Tangential Acceleration of Object moving in cylindrical wall

1. Apr 16, 2015

RATKING

1. The problem statement, all variables and given/known data
An object slides along the ground at speed v at the base of a circular wall of radius r. The object is in contact with both the wall and the ground, and friction acts at both contacts. The wall is vertical and provides no force in the vertical direction. (i) Show that the tangential acceleration of the object is given by dv/dt = −µGg− µWv2/r , where µG and µW are the coefficients of kinetic friction between the object and the ground and wall respectively, and g is the acceleration due to gravity.

2. Relevant equations
Centripetal Force=(mv2)/r
Frictional Force when moving = coefficient of kinetic friction * Normal force

3. The attempt at a solution
Frictional Force Due to Wall =FW= µW * NW
Normal due to wall is in same direction to centripetal force, these must be equal as the ball doesn't move in this plane and there are no other forces acting here.
Therefore Fc=NW
We know:
Fc=mv2/r
Therefore: mv2/r=NW
Substituting back into equation for Frictional force due to wall:
FWW *mv2/r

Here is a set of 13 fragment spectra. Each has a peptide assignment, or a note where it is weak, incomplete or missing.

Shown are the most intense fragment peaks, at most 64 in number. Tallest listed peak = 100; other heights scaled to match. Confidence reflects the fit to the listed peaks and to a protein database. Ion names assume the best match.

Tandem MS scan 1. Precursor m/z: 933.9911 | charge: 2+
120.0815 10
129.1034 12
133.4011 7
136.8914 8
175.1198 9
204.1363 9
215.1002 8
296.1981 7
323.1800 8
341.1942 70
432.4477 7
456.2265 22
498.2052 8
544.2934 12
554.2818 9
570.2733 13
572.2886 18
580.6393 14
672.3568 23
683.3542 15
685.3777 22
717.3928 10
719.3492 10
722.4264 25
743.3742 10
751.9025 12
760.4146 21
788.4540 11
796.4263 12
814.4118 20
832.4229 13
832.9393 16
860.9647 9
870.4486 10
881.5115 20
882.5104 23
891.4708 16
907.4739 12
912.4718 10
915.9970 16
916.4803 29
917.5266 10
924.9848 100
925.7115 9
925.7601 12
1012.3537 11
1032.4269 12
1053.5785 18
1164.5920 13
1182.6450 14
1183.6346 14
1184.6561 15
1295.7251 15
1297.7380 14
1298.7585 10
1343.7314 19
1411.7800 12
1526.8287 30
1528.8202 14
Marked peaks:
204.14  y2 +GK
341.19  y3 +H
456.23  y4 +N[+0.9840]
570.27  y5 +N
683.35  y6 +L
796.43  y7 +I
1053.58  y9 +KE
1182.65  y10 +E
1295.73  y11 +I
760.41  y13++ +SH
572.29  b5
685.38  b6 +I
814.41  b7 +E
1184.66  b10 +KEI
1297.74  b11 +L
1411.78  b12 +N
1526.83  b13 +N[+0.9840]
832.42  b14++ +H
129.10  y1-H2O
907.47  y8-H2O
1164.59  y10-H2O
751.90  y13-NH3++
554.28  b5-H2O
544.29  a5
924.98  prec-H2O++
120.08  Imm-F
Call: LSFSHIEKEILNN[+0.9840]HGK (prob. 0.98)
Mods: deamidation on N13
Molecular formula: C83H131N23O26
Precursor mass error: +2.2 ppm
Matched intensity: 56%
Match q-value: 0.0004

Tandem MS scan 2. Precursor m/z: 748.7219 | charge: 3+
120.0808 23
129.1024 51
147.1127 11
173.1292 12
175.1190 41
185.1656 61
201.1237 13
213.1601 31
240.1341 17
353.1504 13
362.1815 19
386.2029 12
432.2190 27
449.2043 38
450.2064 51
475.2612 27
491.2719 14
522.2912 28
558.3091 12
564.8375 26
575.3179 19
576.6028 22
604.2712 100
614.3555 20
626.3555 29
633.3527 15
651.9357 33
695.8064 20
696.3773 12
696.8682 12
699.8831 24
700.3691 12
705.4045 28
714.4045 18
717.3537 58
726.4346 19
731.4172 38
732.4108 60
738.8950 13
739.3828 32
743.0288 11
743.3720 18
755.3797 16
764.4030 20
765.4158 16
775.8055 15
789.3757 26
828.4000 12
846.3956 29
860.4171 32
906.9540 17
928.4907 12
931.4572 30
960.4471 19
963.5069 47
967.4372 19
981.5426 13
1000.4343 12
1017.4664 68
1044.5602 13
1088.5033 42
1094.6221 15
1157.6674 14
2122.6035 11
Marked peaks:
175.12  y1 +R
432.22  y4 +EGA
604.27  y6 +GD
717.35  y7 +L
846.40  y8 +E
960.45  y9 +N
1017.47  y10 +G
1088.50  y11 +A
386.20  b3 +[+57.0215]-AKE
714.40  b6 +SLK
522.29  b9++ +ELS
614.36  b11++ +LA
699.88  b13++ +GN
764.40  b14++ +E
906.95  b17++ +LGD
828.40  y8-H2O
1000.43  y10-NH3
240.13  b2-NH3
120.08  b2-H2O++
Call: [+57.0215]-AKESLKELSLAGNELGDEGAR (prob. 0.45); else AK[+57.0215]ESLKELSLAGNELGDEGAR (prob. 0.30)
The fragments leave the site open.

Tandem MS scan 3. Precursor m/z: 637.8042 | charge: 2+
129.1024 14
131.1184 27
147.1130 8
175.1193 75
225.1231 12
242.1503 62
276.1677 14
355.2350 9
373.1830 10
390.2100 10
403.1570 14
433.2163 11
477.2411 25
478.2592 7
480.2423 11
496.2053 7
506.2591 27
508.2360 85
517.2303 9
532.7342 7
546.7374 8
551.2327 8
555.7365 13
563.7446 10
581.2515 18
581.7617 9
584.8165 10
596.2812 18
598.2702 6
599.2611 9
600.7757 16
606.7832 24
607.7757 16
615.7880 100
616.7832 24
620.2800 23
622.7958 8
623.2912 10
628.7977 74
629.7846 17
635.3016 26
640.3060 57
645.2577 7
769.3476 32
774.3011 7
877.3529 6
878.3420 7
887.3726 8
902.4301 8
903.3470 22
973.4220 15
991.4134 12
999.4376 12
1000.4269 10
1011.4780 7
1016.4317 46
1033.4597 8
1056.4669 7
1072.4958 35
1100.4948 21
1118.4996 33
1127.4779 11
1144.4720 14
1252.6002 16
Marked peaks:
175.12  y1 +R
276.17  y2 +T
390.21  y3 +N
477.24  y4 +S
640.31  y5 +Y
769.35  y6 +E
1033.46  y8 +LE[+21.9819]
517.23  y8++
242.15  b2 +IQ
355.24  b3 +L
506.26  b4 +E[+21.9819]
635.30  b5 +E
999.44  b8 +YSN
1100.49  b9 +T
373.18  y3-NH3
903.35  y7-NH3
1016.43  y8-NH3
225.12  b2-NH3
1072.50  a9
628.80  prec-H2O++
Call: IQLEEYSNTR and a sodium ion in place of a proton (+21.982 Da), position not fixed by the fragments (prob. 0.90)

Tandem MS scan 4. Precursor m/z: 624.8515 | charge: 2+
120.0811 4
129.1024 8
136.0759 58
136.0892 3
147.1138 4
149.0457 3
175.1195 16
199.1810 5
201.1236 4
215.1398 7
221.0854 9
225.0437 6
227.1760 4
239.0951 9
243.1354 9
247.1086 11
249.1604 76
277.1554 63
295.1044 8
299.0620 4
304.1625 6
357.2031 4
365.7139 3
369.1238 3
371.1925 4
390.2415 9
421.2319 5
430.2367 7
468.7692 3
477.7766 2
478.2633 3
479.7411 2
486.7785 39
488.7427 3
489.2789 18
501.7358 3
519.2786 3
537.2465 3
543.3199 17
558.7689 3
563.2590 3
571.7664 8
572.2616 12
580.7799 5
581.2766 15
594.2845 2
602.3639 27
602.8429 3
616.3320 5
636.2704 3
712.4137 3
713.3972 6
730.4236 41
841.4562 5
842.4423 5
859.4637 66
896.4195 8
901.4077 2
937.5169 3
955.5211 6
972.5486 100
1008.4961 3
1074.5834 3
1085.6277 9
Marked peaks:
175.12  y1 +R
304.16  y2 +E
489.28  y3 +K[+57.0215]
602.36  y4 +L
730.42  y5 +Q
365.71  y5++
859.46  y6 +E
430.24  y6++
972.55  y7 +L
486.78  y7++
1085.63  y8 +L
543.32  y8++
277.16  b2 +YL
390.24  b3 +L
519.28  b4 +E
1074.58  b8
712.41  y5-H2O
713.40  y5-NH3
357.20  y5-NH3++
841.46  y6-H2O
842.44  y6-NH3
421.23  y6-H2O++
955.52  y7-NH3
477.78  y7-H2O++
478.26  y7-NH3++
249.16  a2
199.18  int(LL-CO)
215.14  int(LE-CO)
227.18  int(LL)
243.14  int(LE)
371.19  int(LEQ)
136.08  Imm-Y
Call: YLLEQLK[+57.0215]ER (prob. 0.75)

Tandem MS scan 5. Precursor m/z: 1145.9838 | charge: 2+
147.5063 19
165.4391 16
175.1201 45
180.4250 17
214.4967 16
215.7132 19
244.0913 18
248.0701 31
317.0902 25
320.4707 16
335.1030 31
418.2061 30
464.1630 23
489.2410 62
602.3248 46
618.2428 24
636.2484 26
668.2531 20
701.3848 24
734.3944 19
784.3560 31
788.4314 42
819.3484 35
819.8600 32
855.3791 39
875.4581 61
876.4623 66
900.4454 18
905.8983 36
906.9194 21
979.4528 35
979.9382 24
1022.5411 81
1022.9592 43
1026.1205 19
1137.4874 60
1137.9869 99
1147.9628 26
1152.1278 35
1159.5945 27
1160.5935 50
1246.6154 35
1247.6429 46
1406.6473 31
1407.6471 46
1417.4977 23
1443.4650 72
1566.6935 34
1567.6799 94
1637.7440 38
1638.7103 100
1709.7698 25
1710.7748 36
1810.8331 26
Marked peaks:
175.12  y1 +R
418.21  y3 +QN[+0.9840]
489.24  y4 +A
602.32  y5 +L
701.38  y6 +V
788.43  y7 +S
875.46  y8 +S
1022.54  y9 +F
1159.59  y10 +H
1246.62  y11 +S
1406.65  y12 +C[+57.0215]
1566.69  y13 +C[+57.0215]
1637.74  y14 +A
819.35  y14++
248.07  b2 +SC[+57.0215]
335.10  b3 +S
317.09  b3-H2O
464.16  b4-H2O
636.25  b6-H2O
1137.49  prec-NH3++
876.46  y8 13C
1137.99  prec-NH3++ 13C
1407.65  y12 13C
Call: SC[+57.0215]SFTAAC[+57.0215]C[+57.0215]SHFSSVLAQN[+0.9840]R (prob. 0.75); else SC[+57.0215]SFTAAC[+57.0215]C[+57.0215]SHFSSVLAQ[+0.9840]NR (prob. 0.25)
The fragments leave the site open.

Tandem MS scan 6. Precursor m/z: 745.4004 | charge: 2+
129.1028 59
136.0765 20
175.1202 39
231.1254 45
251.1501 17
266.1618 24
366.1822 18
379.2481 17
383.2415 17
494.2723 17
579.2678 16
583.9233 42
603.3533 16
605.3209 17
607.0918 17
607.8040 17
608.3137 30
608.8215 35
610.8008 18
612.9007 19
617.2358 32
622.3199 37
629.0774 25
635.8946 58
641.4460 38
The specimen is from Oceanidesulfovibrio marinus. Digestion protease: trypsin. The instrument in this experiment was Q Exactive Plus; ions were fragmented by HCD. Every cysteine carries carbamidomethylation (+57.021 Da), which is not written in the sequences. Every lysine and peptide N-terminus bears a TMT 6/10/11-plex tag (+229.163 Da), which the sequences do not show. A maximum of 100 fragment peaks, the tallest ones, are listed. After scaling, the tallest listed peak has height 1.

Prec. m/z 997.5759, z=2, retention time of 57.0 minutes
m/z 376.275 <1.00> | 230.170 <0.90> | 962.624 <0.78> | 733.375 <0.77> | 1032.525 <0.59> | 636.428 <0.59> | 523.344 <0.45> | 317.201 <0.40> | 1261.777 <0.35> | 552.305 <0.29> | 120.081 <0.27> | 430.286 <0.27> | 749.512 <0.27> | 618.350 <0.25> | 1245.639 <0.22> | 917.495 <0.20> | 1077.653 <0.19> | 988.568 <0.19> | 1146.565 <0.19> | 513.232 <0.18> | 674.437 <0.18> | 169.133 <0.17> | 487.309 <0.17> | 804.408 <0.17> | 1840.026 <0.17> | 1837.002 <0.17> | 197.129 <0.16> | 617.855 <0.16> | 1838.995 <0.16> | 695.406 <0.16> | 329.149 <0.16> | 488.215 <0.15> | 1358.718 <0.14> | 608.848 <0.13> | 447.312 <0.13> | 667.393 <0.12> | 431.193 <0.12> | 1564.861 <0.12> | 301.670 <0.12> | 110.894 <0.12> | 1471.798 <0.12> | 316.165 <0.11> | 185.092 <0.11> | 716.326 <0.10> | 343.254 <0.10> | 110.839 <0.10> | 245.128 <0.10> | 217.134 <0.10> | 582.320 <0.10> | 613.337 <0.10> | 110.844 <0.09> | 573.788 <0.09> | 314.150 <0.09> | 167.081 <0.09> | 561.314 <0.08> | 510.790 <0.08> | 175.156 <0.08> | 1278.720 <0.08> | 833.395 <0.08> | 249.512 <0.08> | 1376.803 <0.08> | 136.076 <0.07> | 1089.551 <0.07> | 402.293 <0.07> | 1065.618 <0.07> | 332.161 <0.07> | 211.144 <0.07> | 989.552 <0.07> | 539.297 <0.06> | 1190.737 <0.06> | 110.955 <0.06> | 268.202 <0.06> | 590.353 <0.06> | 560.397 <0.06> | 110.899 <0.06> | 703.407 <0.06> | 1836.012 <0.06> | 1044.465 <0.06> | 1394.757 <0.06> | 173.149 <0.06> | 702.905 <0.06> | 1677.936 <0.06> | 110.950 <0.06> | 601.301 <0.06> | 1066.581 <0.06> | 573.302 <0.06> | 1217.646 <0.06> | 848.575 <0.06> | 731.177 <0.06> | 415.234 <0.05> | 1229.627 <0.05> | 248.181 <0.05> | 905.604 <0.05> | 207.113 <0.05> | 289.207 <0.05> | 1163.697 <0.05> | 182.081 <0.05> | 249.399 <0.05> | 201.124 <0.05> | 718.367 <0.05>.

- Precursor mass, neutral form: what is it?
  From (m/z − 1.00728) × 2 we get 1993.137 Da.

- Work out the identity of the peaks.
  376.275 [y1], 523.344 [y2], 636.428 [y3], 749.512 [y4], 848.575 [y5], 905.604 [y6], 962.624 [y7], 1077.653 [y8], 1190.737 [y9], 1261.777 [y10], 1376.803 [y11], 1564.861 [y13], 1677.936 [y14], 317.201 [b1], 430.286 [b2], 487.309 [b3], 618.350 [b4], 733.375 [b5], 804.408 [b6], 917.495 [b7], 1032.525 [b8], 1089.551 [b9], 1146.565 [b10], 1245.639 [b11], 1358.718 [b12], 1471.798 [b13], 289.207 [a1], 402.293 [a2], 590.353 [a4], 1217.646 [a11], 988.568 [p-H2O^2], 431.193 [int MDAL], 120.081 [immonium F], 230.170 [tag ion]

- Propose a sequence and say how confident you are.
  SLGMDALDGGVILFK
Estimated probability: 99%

The frictional force is in the direction tangent to circle.
My problem is that I do not see any other force to be acting tangential, so do not see where a second term comes from.

I say:

Tangential Force =- Frictional Force due to Wall=- µW *mv2/r (as it acts in opposite direction to velocity)

Therefore dv/dt=Tangential Acceleration =- µW *v2/r (Dividing through by m)

Last edited: Apr 16, 2015
2. Apr 16, 2015

TSny

Hello RATKING. Welcome to PF!

Your analysis of the friction from the wall looks good.

What is the direction of the force of friction from the ground?

3. Apr 16, 2015

RATKING

Hi TSny!

I have consulted with some friends and I think I see the problem. I have assumed that the friction due to the ground must always be radially directed due to the simple uniform case of circular motion. However, here the centripetal force keeping the body in circular motion is provided by the normal force from the wall on the body. I also know think all friction opposes motion and so as there is no motion in radial direction and no other direction except tangentially, all the frictional force acts tangential. Therefore the frictional force due to ground also contributes to tangential force causing the extra term in the solution. do you think this is the correct reasoning?

4. Apr 16, 2015

TSny

Yes. Good. The motion is in the tangential direction, and the sliding friction (from the wall and the ground) acts opposite to the direction of motion in this problem.